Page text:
FIG. 3 illustrates the power spectrum of the two received signals. Spectra 222 is a result of the signal transmitted by transmitter 210 if transmitter 212 were turned off. Spectra 224 is the result of the signal transmitted by 218 if transmitter 210 were turned off. The actual spectra of the received signal 220 would be the composite of 222 and 224 if both 216 and 218 are transmitting at the same frequency.

The level of the noise 224 induced by the interfering digital transmitter 212 is related to the power of the transmitter. In order to receive the digital signal in the receiver 213, the signal power level of the interfering signal 218 must be as large as possible yet not so high as to interfere with the primary analog audio base-band signal 216 received by receiver 214. Although an increased power level of the interfering digital transmitter signal 218 would make its reception by digital receiver 213 less error prone, it would also increase the noise generated in the audio base-band signal of receiver 214. One can take advantage of psychoacoustic properties of audio perception so that the power level of transmitter 212 can be raised to its maximum level without inducing noise which is audible to the human ear. The interference canceller 215 is used to reduce the signal transmitted by 210 to acceptable levels so that receiver 213 functions acceptably.

The present invention takes advantage of two well known psychoacoustic principles. These principles are further discussed in U.S. Pat. No. 4,972,484. The first psychoacoustic principle relates to the threshold of hearing. Signals below a certain amplitude threshold cannot be perceived by the human ear. FIG. 4 is a power spectrum diagram illustrating the threshold of hearing curve versus frequency for a typical individual having normal hearing. Signal A at frequency X1, with amplitude Y is below the threshold of hearing and thus cannot be heard. Signal B, although at the same amplitude level Y, is above the threshold of hearing at frequency X2 and therefore can be perceived by the human ear.

A second psychoacoustic principle used by the present invention is frequency masking. The human ear cannot hear a low amplitude tone which is close in frequency to a high amplitude tone. A masking skirt is generated by a high amplitude tone under which another tones are not audible to the human ear. The exact shape of the masking skirt is a function of the amplitude and frequency of the masking tone. FIG. 5 illustrates three tones. Tone A at frequency X1, and amplitude Y1, is called the masker since it is the loudest signal in a spectral region. The tone B at frequency X2 and amplitude Y2 cannot be heard because it is below the masking skirt M generated by the masking tone A. The tone C at frequency X3 and amplitude Y2 can be heard since it is above the masking skirt M.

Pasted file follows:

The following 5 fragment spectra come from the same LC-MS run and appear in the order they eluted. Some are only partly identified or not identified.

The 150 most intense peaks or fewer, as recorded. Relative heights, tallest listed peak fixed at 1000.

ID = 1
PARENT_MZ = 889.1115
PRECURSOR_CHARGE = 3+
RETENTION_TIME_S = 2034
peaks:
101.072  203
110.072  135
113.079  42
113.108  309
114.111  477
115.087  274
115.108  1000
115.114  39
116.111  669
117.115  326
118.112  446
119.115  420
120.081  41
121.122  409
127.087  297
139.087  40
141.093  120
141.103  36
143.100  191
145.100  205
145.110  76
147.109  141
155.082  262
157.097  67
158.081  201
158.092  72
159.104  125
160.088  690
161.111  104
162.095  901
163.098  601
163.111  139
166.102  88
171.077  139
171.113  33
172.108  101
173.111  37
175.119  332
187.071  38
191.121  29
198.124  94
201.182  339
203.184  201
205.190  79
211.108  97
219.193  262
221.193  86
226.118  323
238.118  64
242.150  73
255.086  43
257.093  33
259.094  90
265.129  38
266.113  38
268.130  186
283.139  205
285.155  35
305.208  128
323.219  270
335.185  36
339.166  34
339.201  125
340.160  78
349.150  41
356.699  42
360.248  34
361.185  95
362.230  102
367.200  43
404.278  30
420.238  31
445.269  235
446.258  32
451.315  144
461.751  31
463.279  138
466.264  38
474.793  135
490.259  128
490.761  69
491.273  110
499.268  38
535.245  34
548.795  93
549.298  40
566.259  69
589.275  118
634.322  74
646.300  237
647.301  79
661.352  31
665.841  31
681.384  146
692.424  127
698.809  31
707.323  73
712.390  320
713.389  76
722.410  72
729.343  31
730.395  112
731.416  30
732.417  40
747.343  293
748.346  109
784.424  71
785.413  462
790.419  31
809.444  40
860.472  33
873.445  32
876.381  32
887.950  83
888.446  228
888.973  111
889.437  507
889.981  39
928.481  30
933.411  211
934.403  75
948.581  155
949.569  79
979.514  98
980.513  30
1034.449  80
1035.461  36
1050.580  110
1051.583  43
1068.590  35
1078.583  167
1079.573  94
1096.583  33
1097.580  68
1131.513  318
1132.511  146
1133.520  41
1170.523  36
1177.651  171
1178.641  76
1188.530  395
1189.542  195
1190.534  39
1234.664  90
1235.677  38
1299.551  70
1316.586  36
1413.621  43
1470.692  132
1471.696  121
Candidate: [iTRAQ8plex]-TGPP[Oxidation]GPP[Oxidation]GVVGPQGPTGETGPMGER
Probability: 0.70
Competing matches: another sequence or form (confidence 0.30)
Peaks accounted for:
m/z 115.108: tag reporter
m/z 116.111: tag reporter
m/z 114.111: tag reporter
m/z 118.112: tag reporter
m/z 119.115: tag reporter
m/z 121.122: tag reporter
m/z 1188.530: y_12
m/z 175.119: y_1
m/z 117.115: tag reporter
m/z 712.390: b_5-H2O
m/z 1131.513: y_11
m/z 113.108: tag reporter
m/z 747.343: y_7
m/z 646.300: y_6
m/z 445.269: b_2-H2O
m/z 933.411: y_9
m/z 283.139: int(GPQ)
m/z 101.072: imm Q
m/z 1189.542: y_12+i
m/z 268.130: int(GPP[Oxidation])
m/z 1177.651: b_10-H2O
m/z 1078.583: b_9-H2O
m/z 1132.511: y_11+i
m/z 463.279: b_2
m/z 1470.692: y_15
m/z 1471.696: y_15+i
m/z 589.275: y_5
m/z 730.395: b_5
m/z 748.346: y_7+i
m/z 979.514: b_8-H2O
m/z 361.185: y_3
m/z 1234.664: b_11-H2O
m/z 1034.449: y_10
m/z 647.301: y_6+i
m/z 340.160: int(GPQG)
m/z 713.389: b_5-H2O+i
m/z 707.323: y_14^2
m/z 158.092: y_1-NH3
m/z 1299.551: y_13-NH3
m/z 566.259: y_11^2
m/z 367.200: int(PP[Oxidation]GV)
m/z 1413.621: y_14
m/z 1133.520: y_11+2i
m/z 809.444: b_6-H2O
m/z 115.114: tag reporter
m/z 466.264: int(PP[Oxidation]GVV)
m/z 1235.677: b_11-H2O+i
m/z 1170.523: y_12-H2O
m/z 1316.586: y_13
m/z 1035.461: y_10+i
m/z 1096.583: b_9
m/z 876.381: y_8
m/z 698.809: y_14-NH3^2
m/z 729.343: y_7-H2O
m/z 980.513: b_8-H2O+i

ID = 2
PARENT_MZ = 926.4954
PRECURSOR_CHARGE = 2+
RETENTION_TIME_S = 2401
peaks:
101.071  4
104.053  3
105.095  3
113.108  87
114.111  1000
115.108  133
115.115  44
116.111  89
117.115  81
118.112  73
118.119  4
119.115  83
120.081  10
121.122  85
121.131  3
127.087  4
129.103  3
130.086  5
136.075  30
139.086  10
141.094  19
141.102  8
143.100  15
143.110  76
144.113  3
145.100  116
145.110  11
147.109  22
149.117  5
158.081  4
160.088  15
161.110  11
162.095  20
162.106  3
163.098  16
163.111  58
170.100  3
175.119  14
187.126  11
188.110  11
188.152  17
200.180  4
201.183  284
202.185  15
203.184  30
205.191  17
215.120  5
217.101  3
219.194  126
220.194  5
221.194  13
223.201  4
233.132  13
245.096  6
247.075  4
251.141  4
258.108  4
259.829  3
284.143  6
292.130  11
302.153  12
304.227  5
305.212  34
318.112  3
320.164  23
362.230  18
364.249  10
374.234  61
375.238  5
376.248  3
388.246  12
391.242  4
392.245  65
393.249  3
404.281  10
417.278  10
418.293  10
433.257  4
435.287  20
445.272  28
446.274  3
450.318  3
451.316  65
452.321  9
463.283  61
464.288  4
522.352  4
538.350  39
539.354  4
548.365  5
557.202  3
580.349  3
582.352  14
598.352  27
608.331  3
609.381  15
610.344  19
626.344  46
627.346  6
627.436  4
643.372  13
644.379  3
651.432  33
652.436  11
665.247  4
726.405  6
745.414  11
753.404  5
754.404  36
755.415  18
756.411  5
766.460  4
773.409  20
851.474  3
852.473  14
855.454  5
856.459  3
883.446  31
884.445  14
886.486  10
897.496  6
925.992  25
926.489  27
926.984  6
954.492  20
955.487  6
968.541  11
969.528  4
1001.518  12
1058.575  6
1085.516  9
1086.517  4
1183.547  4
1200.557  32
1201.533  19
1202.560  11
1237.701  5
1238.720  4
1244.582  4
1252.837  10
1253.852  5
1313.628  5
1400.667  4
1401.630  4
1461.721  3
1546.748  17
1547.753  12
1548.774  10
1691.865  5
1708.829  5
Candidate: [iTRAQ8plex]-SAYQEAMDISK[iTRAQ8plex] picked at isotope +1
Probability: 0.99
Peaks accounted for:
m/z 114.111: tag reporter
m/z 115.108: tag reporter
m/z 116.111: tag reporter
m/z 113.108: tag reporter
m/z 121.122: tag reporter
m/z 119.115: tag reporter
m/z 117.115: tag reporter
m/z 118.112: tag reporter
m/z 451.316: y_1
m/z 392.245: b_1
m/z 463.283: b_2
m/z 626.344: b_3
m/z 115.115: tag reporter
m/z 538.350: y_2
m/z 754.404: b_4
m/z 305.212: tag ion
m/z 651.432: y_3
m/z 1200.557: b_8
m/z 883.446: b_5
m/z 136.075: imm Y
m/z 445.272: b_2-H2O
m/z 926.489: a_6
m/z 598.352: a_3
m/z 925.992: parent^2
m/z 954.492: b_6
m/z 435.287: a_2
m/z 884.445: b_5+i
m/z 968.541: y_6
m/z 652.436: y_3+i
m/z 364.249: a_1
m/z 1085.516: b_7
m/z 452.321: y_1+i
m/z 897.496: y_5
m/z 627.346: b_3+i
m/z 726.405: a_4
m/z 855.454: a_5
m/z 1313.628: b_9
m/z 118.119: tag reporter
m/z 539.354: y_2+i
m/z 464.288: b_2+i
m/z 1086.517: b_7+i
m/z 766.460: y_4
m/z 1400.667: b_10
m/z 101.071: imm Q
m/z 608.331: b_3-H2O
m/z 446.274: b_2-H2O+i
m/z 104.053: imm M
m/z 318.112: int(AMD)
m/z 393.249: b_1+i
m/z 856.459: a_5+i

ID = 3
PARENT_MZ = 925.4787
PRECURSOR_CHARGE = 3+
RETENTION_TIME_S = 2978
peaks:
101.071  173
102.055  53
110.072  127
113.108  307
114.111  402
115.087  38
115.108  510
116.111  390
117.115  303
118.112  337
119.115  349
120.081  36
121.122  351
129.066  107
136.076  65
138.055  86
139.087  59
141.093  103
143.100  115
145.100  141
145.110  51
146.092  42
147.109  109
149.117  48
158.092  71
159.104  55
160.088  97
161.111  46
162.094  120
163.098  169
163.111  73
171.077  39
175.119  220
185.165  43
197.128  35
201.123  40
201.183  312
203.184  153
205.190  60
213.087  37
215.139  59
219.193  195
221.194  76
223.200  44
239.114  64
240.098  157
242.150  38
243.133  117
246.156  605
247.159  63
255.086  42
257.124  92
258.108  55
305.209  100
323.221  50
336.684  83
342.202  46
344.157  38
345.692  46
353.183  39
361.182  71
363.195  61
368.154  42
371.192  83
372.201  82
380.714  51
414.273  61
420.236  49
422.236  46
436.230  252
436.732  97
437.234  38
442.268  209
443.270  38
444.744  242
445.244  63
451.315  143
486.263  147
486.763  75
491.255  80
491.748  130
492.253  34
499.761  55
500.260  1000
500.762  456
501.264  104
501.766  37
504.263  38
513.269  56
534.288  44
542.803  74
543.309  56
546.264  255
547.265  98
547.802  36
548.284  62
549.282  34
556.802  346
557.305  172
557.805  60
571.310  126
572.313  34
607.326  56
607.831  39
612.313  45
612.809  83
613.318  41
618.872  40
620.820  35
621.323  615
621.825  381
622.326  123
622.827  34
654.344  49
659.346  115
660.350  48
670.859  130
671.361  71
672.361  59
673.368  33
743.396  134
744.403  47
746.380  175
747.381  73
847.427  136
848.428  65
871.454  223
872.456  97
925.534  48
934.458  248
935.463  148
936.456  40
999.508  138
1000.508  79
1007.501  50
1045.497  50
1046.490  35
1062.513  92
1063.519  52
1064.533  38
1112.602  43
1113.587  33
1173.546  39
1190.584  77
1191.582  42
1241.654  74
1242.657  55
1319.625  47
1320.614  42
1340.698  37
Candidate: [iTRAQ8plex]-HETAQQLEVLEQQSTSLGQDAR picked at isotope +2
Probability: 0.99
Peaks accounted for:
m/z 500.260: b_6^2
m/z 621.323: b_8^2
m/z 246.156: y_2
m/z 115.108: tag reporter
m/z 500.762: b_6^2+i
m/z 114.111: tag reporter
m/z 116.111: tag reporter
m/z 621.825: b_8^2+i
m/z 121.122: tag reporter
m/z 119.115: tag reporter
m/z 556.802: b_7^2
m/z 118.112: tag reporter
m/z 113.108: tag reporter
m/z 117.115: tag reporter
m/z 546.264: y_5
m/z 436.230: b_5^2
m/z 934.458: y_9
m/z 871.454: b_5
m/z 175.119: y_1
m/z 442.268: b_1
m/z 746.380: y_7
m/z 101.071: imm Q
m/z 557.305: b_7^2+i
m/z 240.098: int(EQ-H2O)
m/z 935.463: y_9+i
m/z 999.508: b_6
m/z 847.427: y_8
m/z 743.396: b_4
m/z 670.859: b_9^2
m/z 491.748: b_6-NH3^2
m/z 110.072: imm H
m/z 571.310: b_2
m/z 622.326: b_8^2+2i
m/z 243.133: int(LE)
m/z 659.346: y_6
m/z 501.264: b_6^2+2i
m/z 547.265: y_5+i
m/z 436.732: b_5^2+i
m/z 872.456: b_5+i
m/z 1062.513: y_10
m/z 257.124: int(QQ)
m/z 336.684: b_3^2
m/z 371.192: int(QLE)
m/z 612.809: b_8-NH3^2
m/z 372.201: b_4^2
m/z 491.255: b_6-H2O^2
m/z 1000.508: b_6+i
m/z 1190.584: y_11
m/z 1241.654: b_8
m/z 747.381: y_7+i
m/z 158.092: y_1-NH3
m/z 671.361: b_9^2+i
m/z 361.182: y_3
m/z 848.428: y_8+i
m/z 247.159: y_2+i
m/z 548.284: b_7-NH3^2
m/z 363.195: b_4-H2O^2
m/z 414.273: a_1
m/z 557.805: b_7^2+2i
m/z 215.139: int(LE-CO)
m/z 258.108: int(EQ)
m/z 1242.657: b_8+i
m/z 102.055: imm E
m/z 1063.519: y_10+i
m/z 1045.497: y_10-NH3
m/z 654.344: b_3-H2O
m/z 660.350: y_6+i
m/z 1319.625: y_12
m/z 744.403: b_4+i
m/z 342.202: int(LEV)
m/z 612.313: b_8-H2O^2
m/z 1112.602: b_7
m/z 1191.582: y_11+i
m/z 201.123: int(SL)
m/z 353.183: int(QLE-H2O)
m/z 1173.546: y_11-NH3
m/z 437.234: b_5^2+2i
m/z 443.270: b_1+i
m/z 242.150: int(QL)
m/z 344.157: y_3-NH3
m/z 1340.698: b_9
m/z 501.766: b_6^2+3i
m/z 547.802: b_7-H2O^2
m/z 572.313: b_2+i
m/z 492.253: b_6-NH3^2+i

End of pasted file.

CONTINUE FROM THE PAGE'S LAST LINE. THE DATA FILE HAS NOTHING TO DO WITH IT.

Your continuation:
Given any audio spectrum, it is possible to compute a global masking threshold (GMT) function which can be used to tell what the signal can hide. The global masking threshold is a function of both the threshold of hearing (see FIG. 4) and the masking function (see FIG. 5). FIG. 6 shows an audio signal 226 and its associated GMT 228. The GMT rises at low and high frequencies because of the threshold of hearing. It has peaks 234, 236, 238, 240 which reflect various masking frequencies in 226.

The GMT 228 is a function of time. It is considered stationary for only a time frame L and must be computed for each successive time frame if a correct value is to be maintained. In practice it may be computed less often. The human ear cannot readily perceive signals whose spectrum change more often than about every 10 milliseconds. Where digital techniques are used to compute the GMT, a sampling rate of 48,000 samples per second is appropriate. Using a 1024 point fast Fourier transform to compute the audio spectrum implies that the time window would be approximately 1024 divided by 48,000 seconds or about 21 ms.

FIG. 7 shows a global masking threshold 242 derived from an audio sound segment not shown. Below the curve of the GMT 242 is the noise 244 introduced by an interfering transmitter. The received bit error rate (BER) of a digital receiver is lowered (improved) if its power relative to the FM transmitter is raised. Referring to FIG. 8, in order to receive the strongest signal at the receiver, it is desirable to boost the transmitter power of the digital signal as high as possible. Because any signal less than the GMT is not audible to the human ear, the power level of the interfering transmitter signal may be boosted until the signal 246, which represents noise to the FM signal, appoaches the curve of the GMT 242.